Across the world, companies are adapting UAV technology for a variety of applications in the race to be part of an industry that is estimated to have a $10 billion market in the next 10 years.
Here in New Zealand, Aeronavics has designed and produced a series of UAVs to service a wide range of industries, including film and television, search and rescue, farming and forestry and various industrial applications in mining and civil engineering.
Aeronavics was Linda and Rob’s response to a problem they had when they wanted to add an aerial perspective to the 360° virtual environments and walk-throughs they created within their company at the time. They started by looking for model helicopters, eventually buying a second-hand one from a small shop in Lismore, Australia.
Every idea starts with a problem. Linda and I were doing commercial photography and dreamed about getting an image from the sky without the cost of a helicopter.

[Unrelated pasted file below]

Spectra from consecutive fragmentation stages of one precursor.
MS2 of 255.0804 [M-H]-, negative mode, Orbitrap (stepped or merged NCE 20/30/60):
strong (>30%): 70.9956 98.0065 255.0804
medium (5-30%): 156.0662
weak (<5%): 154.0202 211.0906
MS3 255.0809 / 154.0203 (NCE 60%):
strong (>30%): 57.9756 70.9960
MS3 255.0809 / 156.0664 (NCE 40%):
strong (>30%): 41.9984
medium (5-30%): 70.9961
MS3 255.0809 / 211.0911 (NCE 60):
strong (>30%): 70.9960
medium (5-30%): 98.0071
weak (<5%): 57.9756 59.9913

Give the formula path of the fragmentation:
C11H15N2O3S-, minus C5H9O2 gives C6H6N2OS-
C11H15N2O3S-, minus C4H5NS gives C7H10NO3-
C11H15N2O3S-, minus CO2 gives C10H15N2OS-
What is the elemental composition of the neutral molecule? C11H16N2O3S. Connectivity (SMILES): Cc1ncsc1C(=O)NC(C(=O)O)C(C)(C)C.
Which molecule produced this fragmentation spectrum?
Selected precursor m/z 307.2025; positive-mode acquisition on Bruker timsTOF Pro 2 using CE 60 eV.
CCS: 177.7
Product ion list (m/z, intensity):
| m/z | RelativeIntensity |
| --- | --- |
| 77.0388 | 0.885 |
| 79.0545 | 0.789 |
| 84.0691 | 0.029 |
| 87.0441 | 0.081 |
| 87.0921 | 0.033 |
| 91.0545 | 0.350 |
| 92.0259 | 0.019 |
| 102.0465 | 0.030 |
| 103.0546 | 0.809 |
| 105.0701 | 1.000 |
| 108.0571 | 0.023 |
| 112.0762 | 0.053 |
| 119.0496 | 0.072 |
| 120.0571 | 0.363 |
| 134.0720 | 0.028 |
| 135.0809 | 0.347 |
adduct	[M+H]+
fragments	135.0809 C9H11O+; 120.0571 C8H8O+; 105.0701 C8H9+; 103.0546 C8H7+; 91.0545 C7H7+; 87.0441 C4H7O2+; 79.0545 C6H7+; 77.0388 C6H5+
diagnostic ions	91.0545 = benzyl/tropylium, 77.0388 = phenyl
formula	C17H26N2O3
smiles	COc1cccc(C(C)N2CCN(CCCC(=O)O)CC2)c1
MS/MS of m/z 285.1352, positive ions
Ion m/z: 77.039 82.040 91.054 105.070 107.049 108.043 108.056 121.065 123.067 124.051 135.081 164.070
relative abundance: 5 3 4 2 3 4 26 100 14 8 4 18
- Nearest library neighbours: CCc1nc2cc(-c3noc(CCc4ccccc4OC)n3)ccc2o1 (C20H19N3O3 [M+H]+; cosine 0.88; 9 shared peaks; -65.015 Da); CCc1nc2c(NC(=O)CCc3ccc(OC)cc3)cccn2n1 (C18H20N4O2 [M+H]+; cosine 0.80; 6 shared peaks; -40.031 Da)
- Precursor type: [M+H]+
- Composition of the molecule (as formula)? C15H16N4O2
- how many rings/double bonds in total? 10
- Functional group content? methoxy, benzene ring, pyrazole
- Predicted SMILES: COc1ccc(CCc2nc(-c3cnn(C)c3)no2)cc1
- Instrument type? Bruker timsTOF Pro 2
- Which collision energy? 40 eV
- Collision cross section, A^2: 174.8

“One day in May 2008, we went back for a catch-up,” Linda says, “and he came with this weird looking rotor thing with four motors – we hadn’t seen anything like it.”
Rob, a trained pilot, had always been taken by the idea of a vertical take-off, forward flight vehicle and saw potential in the little machine. The duo were instantly hooked and began to follow the development of this particular multi-rotor technology, now one of the primary technologies that underpins the current UAV or drone industry. At this stage, it was mainly model aircraft enthusiasts who were driving the development of these UAVs as part of their hobby.
Linda and Rob began to experiment with frame designs, knowing that stability was the most important aspect of UAVs. A good frame prevents vibration, which means the electronics perform better and images captured by attached cameras are clear. Vibrations cause the camera to shake, which would result in blurry pictures – like when you move while taking a photo. They also needed a light frame so that the additional weight of a camera could be added and flight times could be increased.
Eventually, they came up with a design that worked. They knew they wanted to use carbon fibre so that the frame would be strong but light. They went back to their contact at the small hobby shop and asked him to produce carbon-fibre parts for the craft. He didn’t have time but suggested they give it a go themselves, Linda said, “so he gave us some cloth and resin and a little bit of guidance, and we started making our own parts in the shed.”